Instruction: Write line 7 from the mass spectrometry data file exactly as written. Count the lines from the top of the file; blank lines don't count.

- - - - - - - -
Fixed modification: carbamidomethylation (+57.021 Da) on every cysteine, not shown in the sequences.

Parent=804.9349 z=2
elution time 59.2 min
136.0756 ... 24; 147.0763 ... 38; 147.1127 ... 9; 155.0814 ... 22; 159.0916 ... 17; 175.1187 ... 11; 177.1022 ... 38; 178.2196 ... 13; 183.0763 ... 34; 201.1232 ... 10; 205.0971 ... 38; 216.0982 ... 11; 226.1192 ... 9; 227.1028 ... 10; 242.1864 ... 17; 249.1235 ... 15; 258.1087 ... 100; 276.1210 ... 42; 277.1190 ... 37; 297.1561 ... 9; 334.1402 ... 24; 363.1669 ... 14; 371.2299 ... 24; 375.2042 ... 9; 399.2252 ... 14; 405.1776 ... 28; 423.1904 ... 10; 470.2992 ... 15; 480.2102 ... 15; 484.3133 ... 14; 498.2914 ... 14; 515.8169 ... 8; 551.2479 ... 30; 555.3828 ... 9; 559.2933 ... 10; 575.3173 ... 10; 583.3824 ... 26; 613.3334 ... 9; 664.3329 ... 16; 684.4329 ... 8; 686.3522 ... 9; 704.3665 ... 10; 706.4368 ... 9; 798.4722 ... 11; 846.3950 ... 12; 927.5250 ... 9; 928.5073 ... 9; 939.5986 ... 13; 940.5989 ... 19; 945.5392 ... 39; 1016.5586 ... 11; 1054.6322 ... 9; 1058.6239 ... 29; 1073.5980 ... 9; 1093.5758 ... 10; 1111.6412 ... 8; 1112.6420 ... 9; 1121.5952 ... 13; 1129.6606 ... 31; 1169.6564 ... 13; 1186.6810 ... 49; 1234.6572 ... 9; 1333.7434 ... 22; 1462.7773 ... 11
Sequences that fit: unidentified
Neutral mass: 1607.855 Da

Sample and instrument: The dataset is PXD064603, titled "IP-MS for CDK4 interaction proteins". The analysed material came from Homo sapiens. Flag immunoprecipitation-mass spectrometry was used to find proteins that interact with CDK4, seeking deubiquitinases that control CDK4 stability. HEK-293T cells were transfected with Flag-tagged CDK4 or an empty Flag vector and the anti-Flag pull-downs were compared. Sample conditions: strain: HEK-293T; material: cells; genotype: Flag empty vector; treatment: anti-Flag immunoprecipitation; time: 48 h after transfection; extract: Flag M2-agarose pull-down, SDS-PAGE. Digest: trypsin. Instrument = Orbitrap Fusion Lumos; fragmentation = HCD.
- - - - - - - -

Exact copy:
Sample and instrument: The dataset is PXD064603, titled "IP-MS for CDK4 interaction proteins". The analysed material came from Homo sapiens. Flag immunoprecipitation-mass spectrometry was used to find proteins that interact with CDK4, seeking deubiquitinases that control CDK4 stability. HEK-293T cells were transfected with Flag-tagged CDK4 or an empty Flag vector and the anti-Flag pull-downs were compared. Sample conditions: strain: HEK-293T; material: cells; genotype: Flag empty vector; treatment: anti-Flag immunoprecipitation; time: 48 h after transfection; extract: Flag M2-agarose pull-down, SDS-PAGE. Digest: trypsin. Instrument = Orbitrap Fusion Lumos; fragmentation = HCD.